Dakar Rally: Van Beveren (Bikes), Loeb (Cars) win Stage 4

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Editor’s note: Check out Stage 4 highlights tonight on NBCSN at 12 a.m. ET.

Tuesday’s fourth stage of the Dakar Rally saw the second big name of the event withdraw.

Defending Rally Motorcycle champion Sam Sunderland of the United Kingdom suffered a debilitating back injury near the end of the stage. He attempted to finish the round but fell short, and then was transported by helicopter to a local hospital after losing feeling in his legs after a hard jump.

Sunderland, who had won both Stage 1 and Stage 3, becomes the second big name and anticipated favorite to exit the Rally in the first four stages.

Car driver Bryce Menzies from the U.S. and co-driver Peter Mortensen were knocked out of the Rally after a hard crash in Stage 2 that destroyed their Mini.

While both Menzies and Mortensen were uninjured, it ended what arguably was the best chance for any U.S. competitor to win a Rally title in any of the five major classes in this year’s tournament.

MORE: Dakar Rally daily stages schedule, NBCSN broadcast schedule, list of all competitors.

MORE: Stage 3 wrapup

MORE: Stage 2 wrapup

MORE: Stage 1 wrapup

Here’s a breakdown of how Stage 4 played out on Tuesday:


Sunderland was in the lead in both the stage and overall rating when his accident occurred Tuesday. He tried to finish the route but came up short of completing his ride.

As a result, France’s Adrien van Beveren not only won the stage, he also took the overall lead, both from Sunderland. France’s Xavier de Soutrait finished second, followed by Austria’s Matthias Walkner in third.

Of note was the huge rebound of Spain’s Joan Barreda Bort, who fell to 28th in the overall standings following Monday’s Stage 3 after missing a turn and having to backtrack.

Barreda Bort bounced back to finish ninth Tuesday with a time of 4:18:23 and climbed back to 13th in the overall standings.

Also of note, American rider Mark Samuels jumped from 109th in Stage 3 to finish 35th in Stage 4.


  1. France’s Adrien van Beveren, Yamaha, 4:08:23
  2. France’s Xavier de Soutrait, Yamaha, 4:13:24
  3. Austria’s Matthias Walkner, KTM, 4:15:33
  4. Chile’s Pablo Quintanilla, Husqvarna, 4:15:55
  5. Slovakia’s Stefan Svitko, KTM, 4:16:08


22nd: Andrew Short (Husqvarna), 4:27:16

24th: Ricky Brabec (Honda), 4:32:07

28th: Shane Esposito (KTM), 4:40:16

35th: Mark Samuels (Honda), 4:50:59

95th: Bill Conger (Husqvarna), 7:03:19


  1. France’s Adrien van Beveren
  2. Chile’s Pablo Quintanilla
  3. Argentina’s Kevin Benevides
  4. Austria’s Matthias Walkner
  5. France’s Xavier de Soutrait



France’s Sebastien Loeb won Stage 4, followed by Spain’s Carlos Sainz and France’s Stephane Peterhansel.

Two-time Rally champion Nasser Al-Attiyah, of Qatar, won Stages 1 and 3, but was forced to stop twice in Stage 4 and finished 11th.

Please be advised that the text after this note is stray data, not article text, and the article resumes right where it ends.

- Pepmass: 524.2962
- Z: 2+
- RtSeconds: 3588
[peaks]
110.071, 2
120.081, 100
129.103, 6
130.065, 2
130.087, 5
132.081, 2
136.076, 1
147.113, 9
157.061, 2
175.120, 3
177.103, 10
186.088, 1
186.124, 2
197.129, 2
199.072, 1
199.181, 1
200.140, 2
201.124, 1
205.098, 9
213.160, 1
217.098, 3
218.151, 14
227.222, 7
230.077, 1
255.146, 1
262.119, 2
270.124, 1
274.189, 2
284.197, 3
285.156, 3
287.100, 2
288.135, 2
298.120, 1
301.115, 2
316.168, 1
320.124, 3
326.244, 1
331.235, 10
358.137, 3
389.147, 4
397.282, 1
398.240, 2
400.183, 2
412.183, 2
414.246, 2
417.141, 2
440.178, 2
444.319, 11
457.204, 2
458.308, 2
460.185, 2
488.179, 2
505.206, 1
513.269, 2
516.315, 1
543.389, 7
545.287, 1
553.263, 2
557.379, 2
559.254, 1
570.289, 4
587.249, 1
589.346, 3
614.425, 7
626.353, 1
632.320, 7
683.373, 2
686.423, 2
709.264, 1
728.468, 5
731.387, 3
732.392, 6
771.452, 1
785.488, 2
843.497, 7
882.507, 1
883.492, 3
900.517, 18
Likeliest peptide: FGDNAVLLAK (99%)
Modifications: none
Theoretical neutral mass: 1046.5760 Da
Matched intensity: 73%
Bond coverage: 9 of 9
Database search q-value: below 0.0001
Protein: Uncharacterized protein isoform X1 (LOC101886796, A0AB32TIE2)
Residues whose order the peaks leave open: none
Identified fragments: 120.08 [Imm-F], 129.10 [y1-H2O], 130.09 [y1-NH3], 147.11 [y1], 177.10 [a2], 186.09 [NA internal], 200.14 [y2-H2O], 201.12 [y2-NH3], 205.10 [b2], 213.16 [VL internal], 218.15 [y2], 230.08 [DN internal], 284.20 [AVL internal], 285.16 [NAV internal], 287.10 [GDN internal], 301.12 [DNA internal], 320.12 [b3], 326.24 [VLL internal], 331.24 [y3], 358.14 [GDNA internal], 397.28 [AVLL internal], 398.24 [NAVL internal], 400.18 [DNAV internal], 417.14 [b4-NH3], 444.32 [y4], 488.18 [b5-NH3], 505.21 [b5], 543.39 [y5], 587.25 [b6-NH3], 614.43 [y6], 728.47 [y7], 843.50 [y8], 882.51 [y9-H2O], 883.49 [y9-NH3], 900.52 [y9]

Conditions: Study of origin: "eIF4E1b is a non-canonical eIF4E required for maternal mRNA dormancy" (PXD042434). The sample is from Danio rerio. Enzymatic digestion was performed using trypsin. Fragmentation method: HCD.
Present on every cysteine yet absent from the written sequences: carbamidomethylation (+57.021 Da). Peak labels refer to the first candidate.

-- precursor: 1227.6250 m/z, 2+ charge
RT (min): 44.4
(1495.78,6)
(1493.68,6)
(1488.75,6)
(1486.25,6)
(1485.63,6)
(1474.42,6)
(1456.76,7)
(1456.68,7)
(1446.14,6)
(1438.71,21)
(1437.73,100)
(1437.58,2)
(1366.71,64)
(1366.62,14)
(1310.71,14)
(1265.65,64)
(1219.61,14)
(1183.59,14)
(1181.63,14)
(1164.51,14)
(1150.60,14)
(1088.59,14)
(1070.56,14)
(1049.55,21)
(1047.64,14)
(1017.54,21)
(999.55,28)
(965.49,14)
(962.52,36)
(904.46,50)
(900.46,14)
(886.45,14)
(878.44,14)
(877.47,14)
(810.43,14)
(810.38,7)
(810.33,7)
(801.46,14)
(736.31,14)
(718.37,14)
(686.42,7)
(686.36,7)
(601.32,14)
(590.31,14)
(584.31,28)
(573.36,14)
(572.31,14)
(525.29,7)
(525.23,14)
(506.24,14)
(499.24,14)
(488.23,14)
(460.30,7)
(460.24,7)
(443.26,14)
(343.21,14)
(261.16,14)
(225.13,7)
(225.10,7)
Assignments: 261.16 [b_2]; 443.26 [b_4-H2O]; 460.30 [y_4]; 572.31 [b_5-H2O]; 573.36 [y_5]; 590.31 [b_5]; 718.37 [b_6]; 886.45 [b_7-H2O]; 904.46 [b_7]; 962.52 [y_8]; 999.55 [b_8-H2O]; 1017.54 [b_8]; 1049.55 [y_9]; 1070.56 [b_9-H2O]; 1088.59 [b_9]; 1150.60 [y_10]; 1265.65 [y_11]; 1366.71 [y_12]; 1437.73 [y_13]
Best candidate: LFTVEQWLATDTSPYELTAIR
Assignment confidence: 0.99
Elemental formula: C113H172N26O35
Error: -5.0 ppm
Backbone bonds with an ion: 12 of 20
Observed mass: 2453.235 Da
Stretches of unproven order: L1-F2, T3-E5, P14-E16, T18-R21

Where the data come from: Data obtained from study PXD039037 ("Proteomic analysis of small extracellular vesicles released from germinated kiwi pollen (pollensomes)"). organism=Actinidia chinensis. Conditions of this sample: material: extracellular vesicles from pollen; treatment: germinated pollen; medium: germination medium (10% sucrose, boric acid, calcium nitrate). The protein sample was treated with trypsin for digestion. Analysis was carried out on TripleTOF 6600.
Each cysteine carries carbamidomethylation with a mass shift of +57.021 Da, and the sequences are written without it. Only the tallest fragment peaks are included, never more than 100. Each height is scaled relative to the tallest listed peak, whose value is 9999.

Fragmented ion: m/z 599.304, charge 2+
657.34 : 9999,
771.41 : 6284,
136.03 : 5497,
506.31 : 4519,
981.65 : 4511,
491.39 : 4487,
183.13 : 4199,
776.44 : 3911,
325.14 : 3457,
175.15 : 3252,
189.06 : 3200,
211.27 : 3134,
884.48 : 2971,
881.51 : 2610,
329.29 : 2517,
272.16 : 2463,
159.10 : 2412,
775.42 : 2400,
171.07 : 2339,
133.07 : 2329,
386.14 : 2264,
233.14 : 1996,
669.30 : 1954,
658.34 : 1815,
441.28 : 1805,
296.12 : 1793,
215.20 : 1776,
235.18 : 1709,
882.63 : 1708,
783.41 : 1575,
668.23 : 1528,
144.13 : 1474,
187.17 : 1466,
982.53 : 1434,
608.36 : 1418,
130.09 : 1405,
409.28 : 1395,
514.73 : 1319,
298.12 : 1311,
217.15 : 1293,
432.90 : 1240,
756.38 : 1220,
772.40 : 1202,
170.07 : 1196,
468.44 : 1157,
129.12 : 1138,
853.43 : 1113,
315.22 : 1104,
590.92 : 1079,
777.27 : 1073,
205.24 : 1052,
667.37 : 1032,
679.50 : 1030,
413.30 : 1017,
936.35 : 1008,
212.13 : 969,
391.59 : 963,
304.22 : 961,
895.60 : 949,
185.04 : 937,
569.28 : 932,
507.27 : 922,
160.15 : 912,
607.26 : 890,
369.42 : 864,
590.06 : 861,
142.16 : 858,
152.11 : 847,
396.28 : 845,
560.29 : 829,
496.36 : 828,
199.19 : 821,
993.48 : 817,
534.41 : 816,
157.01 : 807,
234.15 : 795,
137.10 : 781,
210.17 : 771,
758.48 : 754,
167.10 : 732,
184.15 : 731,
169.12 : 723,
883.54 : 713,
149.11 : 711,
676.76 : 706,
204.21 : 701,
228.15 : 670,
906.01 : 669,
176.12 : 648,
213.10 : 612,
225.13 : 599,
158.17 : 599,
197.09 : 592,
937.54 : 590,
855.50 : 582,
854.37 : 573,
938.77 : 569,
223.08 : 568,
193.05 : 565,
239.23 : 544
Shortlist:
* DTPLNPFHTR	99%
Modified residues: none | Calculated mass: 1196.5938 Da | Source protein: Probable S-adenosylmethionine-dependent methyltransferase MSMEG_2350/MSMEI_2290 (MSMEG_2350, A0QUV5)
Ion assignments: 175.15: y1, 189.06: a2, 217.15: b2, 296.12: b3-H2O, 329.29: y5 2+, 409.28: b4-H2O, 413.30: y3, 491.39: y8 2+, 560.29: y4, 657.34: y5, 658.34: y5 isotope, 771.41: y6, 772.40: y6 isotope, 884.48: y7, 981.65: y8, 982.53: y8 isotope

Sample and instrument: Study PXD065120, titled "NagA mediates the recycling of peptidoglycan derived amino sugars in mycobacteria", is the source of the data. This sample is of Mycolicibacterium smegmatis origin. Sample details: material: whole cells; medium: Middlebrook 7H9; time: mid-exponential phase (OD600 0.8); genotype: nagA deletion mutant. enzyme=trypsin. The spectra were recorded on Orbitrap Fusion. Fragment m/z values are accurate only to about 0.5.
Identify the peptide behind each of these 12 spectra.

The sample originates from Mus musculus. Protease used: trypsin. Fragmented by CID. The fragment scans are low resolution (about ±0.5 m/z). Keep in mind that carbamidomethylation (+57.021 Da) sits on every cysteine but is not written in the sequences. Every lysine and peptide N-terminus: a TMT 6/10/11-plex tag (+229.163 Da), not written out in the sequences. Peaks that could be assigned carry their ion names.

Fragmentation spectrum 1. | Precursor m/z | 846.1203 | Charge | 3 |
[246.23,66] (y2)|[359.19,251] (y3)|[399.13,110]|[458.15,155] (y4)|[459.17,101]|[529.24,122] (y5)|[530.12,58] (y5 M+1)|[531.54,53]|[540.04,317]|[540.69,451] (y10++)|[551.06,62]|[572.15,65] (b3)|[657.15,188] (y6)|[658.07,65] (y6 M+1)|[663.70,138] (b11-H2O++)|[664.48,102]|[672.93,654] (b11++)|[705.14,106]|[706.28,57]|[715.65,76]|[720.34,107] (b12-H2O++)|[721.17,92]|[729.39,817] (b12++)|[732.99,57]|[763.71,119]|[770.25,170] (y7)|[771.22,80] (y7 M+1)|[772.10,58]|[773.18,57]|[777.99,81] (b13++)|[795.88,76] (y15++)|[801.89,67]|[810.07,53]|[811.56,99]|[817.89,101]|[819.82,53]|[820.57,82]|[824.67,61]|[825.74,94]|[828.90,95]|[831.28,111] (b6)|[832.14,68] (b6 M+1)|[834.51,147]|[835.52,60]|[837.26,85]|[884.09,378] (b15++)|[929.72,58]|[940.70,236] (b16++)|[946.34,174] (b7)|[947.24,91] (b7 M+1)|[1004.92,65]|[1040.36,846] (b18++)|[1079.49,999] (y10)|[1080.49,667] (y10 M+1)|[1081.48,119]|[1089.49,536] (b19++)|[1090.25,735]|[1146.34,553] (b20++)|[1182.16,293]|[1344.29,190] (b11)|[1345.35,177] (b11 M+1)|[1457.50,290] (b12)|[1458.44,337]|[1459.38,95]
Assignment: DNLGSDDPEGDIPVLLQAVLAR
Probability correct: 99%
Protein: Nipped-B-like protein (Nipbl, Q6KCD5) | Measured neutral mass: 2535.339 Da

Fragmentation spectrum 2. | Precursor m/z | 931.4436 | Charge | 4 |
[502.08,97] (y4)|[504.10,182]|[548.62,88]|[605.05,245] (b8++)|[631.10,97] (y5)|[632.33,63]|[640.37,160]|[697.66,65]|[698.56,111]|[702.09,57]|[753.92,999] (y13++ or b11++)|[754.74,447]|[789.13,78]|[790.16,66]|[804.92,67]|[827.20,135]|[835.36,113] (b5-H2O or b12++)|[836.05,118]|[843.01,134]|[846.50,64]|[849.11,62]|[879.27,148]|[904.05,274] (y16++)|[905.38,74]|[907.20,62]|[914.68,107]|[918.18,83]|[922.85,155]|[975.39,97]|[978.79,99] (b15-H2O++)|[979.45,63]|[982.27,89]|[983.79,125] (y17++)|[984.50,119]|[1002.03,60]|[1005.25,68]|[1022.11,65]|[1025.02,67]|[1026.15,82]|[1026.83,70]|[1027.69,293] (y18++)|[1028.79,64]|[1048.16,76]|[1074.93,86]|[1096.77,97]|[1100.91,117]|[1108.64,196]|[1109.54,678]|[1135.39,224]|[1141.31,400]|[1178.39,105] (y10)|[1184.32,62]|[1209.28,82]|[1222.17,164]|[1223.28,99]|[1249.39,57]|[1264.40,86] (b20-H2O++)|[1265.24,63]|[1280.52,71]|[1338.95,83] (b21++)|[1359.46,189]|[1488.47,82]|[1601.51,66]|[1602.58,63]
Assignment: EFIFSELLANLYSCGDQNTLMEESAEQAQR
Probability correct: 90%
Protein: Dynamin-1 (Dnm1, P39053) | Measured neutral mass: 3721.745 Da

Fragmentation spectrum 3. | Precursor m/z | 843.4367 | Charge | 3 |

France’s Cyril Despres, who came into Stage 4 second in the overall rankings, suffered a broken rear wheel about halfway through the course and it appears he will join Menzies and Sunderland as being out of the tournament for good.

Lastly, Nani Roma, who crashed at the end of Stage 3 on Monday, apparently suffered more serious injuries than first thought.

He was airlifted to a Lima hospital with head and neck injuries. While he did not suffer any fractures, he was expected to remain in the hospital for several days.


  1. France’s Sebastien Loeb, Peugeot, 3:57:53
  2. Spain’s Carlos Sainz, Peugeot, 3:59:28
  3. France’s Stephane Peterhansel, Peugeot, 4:01:09
  4. Finland’s Mikko Hirvonen, Mini, 4:32:29
  5. Italy’s Eugenio Amos, Ford, 4:33:39


  1. France’s Stephane Peterhansel
  2. France’s Sebastien Loeb
  3. Spain’s Carlos Sainz
  4. Qatar’s Nasser Al-Attiyah
  5. Netherland’s Bernhard ten Brinke



Defending Rally champion, Russia’s Eduard Nikolaev, won his second stage of the event, holding off Argentina’s Federico Villagra and the Czech Republic’s Martin Kolomy.


  1. Russia’s Eduard Nikolaev, Kamaz, 4:35:08
  2. Argentina’s Federico Villagra, Iveco, 5:03:05
  3. Czech Republic’s Martin Kolomy, Tatra, 5:13:57
  4. Japan’s Teruhito Sugawara, Hino, 5:48:23
  5. Netherland’s Gert Huznik, Renault, 5:51:41


  1. Russia’s Eduard Nikolaev
  2. Argentina’s Federico Villagra
  3. Belarus’s Siarhei Vlazovich
  4. Czech Republic’s Martin Macek
  5. Japan’s Teruhito Sugawara



  1. Russia’s Sergei Kariakin, Yamaha, 4:56:34
  2. Chile’s Ignacio Casale, Yamaha, 4:57:17
  3. Peru’s Alexis Hernandez (Yamaha), 5:02:05
  4. Argentina’s Gustavo Gallego (Yamaha), 5:04:35
  5. France’s Axel Dutrie, Yamaha, 5:04:48


  1. Chile’s Ignacio Casale
  2. Russia’s Sergei Kariakin
  3. Peru’s Alexis Hernandez
  4. Argentina’s Pablo Copetti
  5. Argentina’s Gustavo Gallego



  1. France’s Patricie Garroueste, Polaris, 5:43:45
  2. Brazil’s Reinaldo Varela, Can-Am, 6:09:18
  3. Peru’s Anibal Aliaga, Polaris, 7:28:50
  4. France’s Claudio Fournier, Polaris, 7:35:00
  5. Spain’s Jose Pena Campos, Polaris, 7:44:08


  1. France’s Patricie Garrouste
  2. Peru’s Juan Uribe Ramos
  3. Brazil’s Reinaldo Varela
  4. Peru’s Anibal Aliaga
  5. France’s Claudio Fournier


STAGE 5: On Wednesday, the Rally begins in San Juan de Marcona, Peru and ends in Arequipa, Peru